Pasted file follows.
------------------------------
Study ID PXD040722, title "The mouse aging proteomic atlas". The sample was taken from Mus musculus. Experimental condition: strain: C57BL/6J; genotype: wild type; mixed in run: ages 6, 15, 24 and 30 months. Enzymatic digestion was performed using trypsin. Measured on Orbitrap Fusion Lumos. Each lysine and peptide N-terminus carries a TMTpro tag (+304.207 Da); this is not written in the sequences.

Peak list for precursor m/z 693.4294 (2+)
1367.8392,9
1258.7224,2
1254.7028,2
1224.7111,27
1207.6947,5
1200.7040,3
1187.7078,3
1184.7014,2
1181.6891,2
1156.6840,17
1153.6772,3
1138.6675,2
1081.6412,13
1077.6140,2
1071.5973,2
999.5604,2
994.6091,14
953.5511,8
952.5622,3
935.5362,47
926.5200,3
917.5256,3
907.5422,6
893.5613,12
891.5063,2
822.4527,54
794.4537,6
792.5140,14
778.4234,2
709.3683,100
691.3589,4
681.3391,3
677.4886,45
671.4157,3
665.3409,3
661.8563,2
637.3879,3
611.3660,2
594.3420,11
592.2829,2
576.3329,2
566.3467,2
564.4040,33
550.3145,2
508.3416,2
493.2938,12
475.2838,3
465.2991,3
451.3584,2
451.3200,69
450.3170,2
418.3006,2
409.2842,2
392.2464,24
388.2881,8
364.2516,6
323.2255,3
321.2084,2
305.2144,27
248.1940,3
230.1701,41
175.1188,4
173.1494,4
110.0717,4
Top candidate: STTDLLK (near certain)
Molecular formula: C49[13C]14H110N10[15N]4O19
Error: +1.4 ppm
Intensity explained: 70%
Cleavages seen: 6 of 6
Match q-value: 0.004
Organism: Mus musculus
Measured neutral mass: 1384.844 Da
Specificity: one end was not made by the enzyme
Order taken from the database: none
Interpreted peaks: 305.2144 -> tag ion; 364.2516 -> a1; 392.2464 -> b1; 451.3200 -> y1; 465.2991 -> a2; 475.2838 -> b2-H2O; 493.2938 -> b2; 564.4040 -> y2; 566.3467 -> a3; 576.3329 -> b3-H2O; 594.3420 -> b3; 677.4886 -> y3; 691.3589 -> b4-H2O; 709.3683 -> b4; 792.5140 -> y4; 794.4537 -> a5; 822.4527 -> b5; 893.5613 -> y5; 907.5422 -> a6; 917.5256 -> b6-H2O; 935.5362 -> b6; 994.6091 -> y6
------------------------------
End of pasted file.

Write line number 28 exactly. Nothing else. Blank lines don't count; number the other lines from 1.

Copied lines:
822.4527,54